|Note: I started writing this before you posted your followup w/ code. It seems like you have a decent handle on a lot of this so far...
it seems like nearly any crossover is going to generate a schedule that immediately gets stillborn as an impossible deal.
Then don't make impossible/infeasible schedules "stillborn." Chances are you will start out with a population of impossible course schedules anyway. So if your fitness function just checks whether the schedule is feasible or not (and gives any non-feasible schedule zero fitness), you are just waiting for mutations to take you into the realm of valid schedules. That's even worse than a brute-force solution.
Your fitness function should have a good gradient over the entire search space. Some impossible schedules are more impossible than others. Take off X points for each instructor conflict, Y points for each room conflict, etc. You'll get continually closer to a valid schedule.
As for satisfying the students' course ranking, I would have each student give a satisfaction rating to each schedule. 1 point for each of his/her top 5 choices that he/she can attend (i.e, that are scheduled and don't overlap). Then take the average over all the students and add that to the fitness for the schedule (this will be an expensive fitness function to compute). Obviously weight the big room/teacher conflicts more than the student preferences (which it seems you have already done).
As for representation, my preference would be a function mapping classroom timeslots to courses (i.e, an array: course assignmed to 1st slot, course assignmed to 2nd slot, etc). This way you are always sure that all the classroom slots are filled. Then you just take off points for classes scheduled twice, or teachers with two slots at the same time. Crossover is a snap now, as you can have different population members specialize in a good schedule for the beginning/end of the week and combine them to get a really good full-week schedule.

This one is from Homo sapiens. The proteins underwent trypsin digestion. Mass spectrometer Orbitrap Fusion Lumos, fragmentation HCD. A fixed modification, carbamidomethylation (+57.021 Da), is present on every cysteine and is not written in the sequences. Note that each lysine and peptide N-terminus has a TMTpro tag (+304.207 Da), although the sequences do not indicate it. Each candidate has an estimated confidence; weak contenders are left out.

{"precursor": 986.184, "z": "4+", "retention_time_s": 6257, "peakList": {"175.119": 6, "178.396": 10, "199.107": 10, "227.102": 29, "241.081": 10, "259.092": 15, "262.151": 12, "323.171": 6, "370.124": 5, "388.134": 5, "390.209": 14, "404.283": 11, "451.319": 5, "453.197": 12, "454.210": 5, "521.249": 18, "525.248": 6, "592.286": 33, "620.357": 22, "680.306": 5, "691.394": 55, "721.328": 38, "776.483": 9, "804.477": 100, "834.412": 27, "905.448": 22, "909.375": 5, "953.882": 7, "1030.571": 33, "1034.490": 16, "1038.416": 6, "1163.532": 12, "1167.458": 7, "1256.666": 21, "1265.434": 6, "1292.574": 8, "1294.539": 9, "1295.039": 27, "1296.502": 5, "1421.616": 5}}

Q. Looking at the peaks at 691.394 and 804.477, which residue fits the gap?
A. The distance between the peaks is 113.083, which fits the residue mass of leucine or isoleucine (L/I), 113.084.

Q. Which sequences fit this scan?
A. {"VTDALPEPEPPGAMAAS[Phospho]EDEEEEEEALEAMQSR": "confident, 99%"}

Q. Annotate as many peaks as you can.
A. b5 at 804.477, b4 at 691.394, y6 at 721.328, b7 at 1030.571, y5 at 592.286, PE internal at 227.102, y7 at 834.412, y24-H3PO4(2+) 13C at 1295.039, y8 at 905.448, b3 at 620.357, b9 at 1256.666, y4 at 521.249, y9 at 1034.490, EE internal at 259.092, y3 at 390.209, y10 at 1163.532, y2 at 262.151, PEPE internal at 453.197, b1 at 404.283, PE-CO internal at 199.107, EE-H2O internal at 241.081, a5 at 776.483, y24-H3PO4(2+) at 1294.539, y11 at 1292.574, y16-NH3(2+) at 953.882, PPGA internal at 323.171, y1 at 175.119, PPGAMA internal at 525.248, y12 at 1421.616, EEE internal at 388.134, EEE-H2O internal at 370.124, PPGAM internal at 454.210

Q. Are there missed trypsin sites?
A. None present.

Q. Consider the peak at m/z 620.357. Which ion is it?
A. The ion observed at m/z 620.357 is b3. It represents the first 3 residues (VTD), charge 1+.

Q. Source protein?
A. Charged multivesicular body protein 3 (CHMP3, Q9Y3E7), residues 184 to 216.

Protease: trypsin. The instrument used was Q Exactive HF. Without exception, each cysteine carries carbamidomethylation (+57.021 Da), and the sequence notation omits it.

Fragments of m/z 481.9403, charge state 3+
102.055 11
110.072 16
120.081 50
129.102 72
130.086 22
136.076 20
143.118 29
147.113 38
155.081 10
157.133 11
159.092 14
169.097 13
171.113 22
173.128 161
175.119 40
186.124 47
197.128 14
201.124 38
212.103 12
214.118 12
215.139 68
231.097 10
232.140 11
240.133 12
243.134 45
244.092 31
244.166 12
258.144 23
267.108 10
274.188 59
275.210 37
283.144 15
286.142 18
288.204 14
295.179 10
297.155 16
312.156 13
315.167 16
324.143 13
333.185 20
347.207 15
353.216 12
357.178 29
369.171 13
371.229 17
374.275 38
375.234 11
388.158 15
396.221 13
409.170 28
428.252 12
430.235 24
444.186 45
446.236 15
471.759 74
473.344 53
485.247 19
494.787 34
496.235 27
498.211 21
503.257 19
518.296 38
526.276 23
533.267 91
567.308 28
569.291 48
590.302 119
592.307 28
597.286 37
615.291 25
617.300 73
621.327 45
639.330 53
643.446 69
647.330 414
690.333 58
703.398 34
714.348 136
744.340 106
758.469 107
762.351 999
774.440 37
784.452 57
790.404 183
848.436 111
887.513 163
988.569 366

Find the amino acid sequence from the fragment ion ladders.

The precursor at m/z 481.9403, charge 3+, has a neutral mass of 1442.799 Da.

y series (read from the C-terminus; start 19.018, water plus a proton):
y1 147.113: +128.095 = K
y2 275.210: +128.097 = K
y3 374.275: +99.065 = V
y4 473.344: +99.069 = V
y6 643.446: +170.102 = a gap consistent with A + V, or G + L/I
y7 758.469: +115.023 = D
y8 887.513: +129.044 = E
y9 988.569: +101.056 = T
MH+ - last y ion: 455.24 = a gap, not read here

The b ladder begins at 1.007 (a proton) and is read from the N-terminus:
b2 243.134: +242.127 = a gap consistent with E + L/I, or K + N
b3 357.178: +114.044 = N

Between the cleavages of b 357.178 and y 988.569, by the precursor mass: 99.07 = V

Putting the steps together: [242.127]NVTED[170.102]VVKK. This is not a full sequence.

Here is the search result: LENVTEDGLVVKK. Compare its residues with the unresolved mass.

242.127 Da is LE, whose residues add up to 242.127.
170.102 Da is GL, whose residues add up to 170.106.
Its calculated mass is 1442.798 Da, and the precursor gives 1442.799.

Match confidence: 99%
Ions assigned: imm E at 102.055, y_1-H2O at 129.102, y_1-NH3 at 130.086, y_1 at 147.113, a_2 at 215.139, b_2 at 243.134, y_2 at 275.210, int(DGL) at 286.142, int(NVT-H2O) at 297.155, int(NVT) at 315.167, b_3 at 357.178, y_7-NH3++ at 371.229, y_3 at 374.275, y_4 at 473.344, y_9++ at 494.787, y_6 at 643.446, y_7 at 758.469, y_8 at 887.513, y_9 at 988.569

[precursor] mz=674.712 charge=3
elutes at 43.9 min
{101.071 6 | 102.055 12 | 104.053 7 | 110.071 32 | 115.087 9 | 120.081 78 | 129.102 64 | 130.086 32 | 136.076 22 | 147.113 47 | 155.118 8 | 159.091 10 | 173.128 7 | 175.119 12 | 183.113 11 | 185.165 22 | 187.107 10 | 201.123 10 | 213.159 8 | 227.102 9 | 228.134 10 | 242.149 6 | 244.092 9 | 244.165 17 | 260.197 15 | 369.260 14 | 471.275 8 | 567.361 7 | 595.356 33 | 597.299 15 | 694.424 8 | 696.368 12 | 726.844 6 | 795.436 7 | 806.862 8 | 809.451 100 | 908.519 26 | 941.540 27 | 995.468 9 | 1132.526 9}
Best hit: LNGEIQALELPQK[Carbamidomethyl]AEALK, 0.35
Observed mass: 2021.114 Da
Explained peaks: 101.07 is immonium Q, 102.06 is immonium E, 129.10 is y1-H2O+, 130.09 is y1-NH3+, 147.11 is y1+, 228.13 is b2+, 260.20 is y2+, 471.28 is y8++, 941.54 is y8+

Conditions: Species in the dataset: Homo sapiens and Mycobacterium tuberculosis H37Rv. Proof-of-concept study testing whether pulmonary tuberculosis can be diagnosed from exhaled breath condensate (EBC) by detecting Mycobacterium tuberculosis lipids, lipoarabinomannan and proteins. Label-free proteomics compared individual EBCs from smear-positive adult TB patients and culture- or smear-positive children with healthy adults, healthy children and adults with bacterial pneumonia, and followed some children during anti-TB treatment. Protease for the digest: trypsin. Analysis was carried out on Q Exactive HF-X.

but if someone has a better module, I'll use that instead.
I mentioned in the CB that I have written Algorithm::Evolve
. You can be the judge of whether it's better (I have never looked at AI::Genetic
) -- and I'm always open to suggestions. Check out the distribution's examples/
Posts are HTML formatted. Put <p> </p> tags around your paragraphs. Put <code> </code> tags around your code and data!
Titles consisting of a single word are discouraged, and in most cases are disallowed outright.
Read Where should I post X? if you're not absolutely sure you're posting in the right place.
Please read these before you post! —
Posts may use any of the Perl Monks Approved HTML tags:
You may need to use entities for some characters, as follows. (Exception: Within code tags, you can put the characters literally.)
- a, abbr, b, big, blockquote, br, caption, center, col, colgroup, dd, del, div, dl, dt, em, font, h1, h2, h3, h4, h5, h6, hr, i, ins, li, ol, p, pre, readmore, small, span, spoiler, strike, strong, sub, sup, table, tbody, td, tfoot, th, thead, tr, tt, u, ul, wbr
Link using PerlMonks shortcuts! What shortcuts can I use for linking?
See Writeup Formatting Tips and other pages linked from there for more info.
| & || & |
| < || < |
| > || > |
| [ || [ |
| ] || ] ||